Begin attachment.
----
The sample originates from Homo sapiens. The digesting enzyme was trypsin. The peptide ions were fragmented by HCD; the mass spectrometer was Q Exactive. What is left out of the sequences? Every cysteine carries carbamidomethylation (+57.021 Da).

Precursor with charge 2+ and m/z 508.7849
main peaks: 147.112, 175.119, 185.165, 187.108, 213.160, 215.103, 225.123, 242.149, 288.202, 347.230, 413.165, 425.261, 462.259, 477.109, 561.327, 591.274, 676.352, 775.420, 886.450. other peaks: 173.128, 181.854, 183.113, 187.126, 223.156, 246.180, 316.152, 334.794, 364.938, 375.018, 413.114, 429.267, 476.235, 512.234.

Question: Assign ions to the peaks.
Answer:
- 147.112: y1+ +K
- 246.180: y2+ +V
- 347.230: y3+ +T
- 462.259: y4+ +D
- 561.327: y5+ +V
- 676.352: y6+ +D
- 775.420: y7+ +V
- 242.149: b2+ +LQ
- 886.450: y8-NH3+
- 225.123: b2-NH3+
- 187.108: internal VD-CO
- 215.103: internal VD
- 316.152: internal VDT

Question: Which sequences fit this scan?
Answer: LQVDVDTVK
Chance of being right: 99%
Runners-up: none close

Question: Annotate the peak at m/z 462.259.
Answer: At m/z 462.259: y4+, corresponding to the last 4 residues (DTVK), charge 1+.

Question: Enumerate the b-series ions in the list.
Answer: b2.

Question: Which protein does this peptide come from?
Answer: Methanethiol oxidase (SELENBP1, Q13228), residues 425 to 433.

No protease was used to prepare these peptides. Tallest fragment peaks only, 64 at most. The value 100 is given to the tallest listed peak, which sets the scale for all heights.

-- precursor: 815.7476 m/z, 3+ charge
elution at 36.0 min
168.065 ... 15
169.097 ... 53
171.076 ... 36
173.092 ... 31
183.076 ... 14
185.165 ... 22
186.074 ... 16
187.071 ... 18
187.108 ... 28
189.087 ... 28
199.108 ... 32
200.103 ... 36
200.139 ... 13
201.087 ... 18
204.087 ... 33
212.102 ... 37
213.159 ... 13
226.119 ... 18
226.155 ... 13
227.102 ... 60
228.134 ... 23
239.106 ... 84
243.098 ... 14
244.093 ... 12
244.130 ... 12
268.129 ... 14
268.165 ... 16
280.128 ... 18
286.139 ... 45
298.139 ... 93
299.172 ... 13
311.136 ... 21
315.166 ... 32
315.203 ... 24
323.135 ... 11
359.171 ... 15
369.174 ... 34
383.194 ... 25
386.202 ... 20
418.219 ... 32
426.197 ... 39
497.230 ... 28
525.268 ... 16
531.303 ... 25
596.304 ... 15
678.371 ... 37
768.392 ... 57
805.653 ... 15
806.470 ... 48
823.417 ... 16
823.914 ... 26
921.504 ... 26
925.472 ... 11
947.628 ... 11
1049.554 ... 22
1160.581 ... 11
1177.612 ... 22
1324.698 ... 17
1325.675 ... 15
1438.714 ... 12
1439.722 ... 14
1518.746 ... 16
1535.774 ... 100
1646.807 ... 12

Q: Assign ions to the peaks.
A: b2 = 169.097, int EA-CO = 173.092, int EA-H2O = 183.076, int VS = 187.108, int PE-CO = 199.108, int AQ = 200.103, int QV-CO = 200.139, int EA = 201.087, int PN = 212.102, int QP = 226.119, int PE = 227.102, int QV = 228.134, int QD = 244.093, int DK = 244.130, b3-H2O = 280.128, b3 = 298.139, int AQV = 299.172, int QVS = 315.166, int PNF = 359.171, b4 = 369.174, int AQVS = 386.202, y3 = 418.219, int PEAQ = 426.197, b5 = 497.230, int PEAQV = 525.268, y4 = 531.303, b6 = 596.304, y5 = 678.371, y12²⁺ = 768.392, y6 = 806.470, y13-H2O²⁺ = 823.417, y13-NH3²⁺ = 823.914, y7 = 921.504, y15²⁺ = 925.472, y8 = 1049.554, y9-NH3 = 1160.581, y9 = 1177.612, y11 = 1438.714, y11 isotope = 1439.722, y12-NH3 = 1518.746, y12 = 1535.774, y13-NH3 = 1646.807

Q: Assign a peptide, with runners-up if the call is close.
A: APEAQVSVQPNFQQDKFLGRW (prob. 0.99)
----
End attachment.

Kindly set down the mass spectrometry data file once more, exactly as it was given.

The sample originates from Homo sapiens. The digesting enzyme was trypsin. The peptide ions were fragmented by HCD; the mass spectrometer was Q Exactive. What is left out of the sequences? Every cysteine carries carbamidomethylation (+57.021 Da).

Precursor with charge 2+ and m/z 508.7849
main peaks: 147.112, 175.119, 185.165, 187.108, 213.160, 215.103, 225.123, 242.149, 288.202, 347.230, 413.165, 425.261, 462.259, 477.109, 561.327, 591.274, 676.352, 775.420, 886.450. other peaks: 173.128, 181.854, 183.113, 187.126, 223.156, 246.180, 316.152, 334.794, 364.938, 375.018, 413.114, 429.267, 476.235, 512.234.

Question: Assign ions to the peaks.
Answer:
- 147.112: y1+ +K
- 246.180: y2+ +V
- 347.230: y3+ +T
- 462.259: y4+ +D
- 561.327: y5+ +V
- 676.352: y6+ +D
- 775.420: y7+ +V
- 242.149: b2+ +LQ
- 886.450: y8-NH3+
- 225.123: b2-NH3+
- 187.108: internal VD-CO
- 215.103: internal VD
- 316.152: internal VDT

Question: Which sequences fit this scan?
Answer: LQVDVDTVK
Chance of being right: 99%
Runners-up: none close

Question: Annotate the peak at m/z 462.259.
Answer: At m/z 462.259: y4+, corresponding to the last 4 residues (DTVK), charge 1+.

Question: Enumerate the b-series ions in the list.
Answer: b2.

Question: Which protein does this peptide come from?
Answer: Methanethiol oxidase (SELENBP1, Q13228), residues 425 to 433.

No protease was used to prepare these peptides. Tallest fragment peaks only, 64 at most. The value 100 is given to the tallest listed peak, which sets the scale for all heights.

-- precursor: 815.7476 m/z, 3+ charge
elution at 36.0 min
168.065 ... 15
169.097 ... 53
171.076 ... 36
173.092 ... 31
183.076 ... 14
185.165 ... 22
186.074 ... 16
187.071 ... 18
187.108 ... 28
189.087 ... 28
199.108 ... 32
200.103 ... 36
200.139 ... 13
201.087 ... 18
204.087 ... 33
212.102 ... 37
213.159 ... 13
226.119 ... 18
226.155 ... 13
227.102 ... 60
228.134 ... 23
239.106 ... 84
243.098 ... 14
244.093 ... 12
244.130 ... 12
268.129 ... 14
268.165 ... 16
280.128 ... 18
286.139 ... 45
298.139 ... 93
299.172 ... 13
311.136 ... 21
315.166 ... 32
315.203 ... 24
323.135 ... 11
359.171 ... 15
369.174 ... 34
383.194 ... 25
386.202 ... 20
418.219 ... 32
426.197 ... 39
497.230 ... 28
525.268 ... 16
531.303 ... 25
596.304 ... 15
678.371 ... 37
768.392 ... 57
805.653 ... 15
806.470 ... 48
823.417 ... 16
823.914 ... 26
921.504 ... 26
925.472 ... 11
947.628 ... 11
1049.554 ... 22
1160.581 ... 11
1177.612 ... 22
1324.698 ... 17
1325.675 ... 15
1438.714 ... 12
1439.722 ... 14
1518.746 ... 16
1535.774 ... 100
1646.807 ... 12

Q: Assign ions to the peaks.
A: b2 = 169.097, int EA-CO = 173.092, int EA-H2O = 183.076, int VS = 187.108, int PE-CO = 199.108, int AQ = 200.103, int QV-CO = 200.139, int EA = 201.087, int PN = 212.102, int QP = 226.119, int PE = 227.102, int QV = 228.134, int QD = 244.093, int DK = 244.130, b3-H2O = 280.128, b3 = 298.139, int AQV = 299.172, int QVS = 315.166, int PNF = 359.171, b4 = 369.174, int AQVS = 386.202, y3 = 418.219, int PEAQ = 426.197, b5 = 497.230, int PEAQV = 525.268, y4 = 531.303, b6 = 596.304, y5 = 678.371, y12²⁺ = 768.392, y6 = 806.470, y13-H2O²⁺ = 823.417, y13-NH3²⁺ = 823.914, y7 = 921.504, y15²⁺ = 925.472, y8 = 1049.554, y9-NH3 = 1160.581, y9 = 1177.612, y11 = 1438.714, y11 isotope = 1439.722, y12-NH3 = 1518.746, y12 = 1535.774, y13-NH3 = 1646.807

Q: Assign a peptide, with runners-up if the call is close.
A: APEAQVSVQPNFQQDKFLGRW (prob. 0.99)